Detroit once had commuter trains. They ceased to exist with the rise of the auto industry. There have been many proposals to put them back in place since then, but none have gotten very far. Recently, there was an increased conversation about a route between Ann Arbor & Detroit.

Amtrak goes through Port Huron / Sarnia on the route from Toronto to Chicago because going through Windsor would take longer just as it does when you drive. It has nothing to do with Amtrak like or dislike of a city.

Just a guess but Detriot’s thing is cars! cars! cars! (and trucks!)

Why would you install a subway in the motor city?

Now the car companies are having trouble selling those cars and the bottom row of the house of cards is suddenly missing.

Maybe over simplistic but that’s my assessment of it as a Michigan native.

I’m pretty sure that two of the major factors were Detroit’s heavy reliance on the auto industry and white flight after the riots, the busing, and the election of Coleman Young.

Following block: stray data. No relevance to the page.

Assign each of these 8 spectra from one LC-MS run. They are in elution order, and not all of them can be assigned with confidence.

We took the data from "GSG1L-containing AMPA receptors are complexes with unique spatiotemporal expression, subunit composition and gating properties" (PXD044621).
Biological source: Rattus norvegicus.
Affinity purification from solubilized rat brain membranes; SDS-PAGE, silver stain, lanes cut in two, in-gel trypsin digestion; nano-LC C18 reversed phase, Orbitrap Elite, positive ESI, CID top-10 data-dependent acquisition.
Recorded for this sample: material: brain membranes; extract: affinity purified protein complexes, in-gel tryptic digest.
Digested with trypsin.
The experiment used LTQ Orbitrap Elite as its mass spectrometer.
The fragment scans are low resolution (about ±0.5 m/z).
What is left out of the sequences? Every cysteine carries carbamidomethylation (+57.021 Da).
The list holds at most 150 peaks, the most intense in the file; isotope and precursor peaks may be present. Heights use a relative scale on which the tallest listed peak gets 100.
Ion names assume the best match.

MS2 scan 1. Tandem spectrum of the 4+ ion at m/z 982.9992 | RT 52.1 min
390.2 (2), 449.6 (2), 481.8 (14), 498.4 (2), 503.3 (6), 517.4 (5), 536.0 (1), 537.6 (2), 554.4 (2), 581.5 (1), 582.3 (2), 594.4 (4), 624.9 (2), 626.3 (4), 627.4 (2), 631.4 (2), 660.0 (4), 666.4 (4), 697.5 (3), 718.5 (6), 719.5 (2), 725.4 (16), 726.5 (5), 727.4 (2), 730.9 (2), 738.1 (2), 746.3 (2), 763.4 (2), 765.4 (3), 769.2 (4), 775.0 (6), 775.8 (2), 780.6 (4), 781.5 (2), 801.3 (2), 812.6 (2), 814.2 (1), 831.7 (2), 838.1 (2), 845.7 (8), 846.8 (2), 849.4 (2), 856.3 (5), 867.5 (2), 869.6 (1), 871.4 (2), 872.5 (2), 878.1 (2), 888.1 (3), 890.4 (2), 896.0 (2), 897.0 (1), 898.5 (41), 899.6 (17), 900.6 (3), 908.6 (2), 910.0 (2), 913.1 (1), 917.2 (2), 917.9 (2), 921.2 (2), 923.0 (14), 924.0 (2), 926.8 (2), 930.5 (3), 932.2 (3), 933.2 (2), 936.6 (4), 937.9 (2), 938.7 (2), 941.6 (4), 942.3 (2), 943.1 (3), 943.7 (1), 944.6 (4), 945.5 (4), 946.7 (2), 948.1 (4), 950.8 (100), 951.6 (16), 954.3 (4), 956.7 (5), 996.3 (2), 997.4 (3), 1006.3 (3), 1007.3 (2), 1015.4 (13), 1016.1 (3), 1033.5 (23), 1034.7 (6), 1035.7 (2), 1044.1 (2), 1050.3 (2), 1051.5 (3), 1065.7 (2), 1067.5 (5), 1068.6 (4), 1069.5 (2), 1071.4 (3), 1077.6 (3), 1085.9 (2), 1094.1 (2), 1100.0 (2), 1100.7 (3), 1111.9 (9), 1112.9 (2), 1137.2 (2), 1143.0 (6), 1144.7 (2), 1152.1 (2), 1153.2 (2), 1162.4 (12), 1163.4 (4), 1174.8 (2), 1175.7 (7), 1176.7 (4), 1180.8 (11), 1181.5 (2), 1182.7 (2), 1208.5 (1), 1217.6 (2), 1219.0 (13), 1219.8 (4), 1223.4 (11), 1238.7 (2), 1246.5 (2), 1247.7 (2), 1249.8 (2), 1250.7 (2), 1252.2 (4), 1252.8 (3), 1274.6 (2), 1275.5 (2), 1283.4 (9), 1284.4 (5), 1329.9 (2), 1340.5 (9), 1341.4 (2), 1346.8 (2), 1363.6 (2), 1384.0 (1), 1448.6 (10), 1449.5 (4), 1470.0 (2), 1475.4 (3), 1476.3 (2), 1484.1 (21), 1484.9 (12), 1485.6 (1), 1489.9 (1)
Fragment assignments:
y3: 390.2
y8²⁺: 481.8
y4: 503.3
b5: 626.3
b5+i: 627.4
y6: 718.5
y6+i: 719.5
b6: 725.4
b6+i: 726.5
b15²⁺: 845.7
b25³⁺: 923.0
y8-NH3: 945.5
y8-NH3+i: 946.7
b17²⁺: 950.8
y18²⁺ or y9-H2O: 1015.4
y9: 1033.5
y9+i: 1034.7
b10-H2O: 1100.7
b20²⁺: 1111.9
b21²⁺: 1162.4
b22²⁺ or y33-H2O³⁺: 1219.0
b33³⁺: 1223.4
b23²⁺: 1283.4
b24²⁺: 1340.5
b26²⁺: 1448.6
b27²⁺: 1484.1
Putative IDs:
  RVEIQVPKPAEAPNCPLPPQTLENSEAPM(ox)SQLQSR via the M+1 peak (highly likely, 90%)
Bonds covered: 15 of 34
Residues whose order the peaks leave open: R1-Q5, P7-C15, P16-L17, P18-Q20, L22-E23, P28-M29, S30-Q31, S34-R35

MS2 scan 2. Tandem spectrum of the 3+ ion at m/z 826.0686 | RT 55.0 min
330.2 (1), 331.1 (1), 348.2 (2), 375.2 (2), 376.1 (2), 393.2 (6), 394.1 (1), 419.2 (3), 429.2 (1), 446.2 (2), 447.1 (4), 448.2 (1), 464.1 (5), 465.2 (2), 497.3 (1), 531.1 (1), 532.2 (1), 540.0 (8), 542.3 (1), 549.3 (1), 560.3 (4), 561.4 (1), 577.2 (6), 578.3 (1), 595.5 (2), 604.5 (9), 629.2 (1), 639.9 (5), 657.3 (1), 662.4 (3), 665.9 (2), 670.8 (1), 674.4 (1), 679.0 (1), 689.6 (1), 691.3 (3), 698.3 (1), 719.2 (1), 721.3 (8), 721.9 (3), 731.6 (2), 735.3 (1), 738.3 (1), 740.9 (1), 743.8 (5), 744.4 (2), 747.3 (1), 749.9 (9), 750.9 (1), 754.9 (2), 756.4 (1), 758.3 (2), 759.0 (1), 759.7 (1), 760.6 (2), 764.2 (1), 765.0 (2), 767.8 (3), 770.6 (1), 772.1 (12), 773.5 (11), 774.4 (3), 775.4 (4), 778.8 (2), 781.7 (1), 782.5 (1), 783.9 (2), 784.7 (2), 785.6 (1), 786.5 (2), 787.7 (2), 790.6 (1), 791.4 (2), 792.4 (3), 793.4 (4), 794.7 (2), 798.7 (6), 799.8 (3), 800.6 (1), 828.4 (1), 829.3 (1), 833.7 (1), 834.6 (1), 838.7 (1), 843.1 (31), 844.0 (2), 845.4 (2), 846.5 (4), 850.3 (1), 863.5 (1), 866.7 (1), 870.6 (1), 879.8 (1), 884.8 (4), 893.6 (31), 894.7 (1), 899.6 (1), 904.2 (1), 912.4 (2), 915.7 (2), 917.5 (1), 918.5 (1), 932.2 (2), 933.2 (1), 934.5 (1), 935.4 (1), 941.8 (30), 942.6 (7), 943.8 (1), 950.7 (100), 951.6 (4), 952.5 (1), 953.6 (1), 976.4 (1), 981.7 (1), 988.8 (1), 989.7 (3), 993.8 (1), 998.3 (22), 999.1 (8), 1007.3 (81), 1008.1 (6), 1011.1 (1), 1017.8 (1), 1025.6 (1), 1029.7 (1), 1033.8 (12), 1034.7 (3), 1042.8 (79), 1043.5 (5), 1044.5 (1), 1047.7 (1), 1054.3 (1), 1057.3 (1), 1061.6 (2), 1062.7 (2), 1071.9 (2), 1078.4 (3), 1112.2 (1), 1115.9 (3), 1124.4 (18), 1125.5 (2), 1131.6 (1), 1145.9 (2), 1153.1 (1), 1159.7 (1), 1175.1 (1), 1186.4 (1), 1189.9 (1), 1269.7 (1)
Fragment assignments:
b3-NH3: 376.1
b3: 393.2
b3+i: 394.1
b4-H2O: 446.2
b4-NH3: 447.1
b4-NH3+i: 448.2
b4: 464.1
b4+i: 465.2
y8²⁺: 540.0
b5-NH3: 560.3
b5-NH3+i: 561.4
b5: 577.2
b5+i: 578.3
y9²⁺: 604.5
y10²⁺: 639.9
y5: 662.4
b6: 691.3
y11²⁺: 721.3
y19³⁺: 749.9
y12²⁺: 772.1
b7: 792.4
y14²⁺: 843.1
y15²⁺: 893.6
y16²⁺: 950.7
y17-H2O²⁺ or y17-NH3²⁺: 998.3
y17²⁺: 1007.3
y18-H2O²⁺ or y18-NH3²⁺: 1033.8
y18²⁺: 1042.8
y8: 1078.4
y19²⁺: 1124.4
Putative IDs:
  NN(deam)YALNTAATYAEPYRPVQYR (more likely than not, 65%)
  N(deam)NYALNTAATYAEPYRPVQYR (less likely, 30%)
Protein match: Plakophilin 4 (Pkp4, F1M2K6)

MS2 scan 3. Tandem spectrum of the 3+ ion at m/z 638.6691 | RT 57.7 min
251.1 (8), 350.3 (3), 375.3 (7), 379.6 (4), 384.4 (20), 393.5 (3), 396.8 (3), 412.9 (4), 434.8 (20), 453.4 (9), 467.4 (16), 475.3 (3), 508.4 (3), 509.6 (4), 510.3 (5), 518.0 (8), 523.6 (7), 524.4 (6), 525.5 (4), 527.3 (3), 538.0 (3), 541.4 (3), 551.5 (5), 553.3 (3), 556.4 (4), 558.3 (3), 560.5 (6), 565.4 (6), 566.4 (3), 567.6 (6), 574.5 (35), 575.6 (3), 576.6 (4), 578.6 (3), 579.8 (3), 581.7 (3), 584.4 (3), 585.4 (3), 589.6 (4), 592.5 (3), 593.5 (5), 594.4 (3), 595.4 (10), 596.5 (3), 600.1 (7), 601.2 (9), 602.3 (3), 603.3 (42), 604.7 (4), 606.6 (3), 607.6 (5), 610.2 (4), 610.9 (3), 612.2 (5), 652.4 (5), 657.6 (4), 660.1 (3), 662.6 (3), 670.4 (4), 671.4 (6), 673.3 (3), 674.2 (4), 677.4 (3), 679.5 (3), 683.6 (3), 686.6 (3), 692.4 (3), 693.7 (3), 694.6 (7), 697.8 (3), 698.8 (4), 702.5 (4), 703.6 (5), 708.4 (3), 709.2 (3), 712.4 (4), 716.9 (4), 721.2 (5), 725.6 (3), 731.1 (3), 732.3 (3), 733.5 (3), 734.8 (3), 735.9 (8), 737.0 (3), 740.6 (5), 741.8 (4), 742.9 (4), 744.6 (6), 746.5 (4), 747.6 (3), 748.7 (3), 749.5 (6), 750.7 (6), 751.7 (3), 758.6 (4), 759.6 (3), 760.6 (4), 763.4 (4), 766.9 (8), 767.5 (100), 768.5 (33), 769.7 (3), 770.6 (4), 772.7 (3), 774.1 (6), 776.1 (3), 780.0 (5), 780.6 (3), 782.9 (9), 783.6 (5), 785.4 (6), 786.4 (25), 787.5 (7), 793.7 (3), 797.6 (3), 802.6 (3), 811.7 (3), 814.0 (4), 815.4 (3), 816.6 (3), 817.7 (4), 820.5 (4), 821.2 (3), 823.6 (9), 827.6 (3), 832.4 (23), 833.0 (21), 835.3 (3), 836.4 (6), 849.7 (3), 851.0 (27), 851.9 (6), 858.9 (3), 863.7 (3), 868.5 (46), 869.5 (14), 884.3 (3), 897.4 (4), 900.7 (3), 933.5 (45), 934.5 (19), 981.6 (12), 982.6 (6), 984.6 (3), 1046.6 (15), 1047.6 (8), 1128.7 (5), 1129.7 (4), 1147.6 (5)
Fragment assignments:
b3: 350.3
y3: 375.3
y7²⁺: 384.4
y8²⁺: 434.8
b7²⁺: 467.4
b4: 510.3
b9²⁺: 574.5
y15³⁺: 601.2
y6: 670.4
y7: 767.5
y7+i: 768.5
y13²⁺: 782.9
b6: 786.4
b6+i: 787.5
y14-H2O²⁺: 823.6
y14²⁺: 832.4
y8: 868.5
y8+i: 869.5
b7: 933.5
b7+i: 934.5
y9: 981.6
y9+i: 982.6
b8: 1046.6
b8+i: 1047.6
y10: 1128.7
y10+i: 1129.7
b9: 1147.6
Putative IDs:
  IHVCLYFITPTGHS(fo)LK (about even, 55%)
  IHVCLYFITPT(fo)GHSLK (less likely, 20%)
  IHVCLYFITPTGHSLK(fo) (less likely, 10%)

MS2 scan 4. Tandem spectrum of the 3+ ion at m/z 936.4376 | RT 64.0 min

That route is actually shorter? I’m surprised. I thought that the larger number of potential passengers in Detroit would have led to the train going through Detroit. Hmm.

Well, it’s all theoretical now, anyways… as far as I can tell, there is no longer international service from Toronto to Chicago. You can take a train from Toronto to Sarnia; you can take one from Port Huron to Chicago. But they don’t connect.

Detroit’s dependence on the auto industry makes it a classic economic boom and bust area. When the auto industry was strong (as it was for many, many, many years) Detroit and its suburbs, thrived. When the industry started to weaken in the 1970s, the whole area started to go to hell.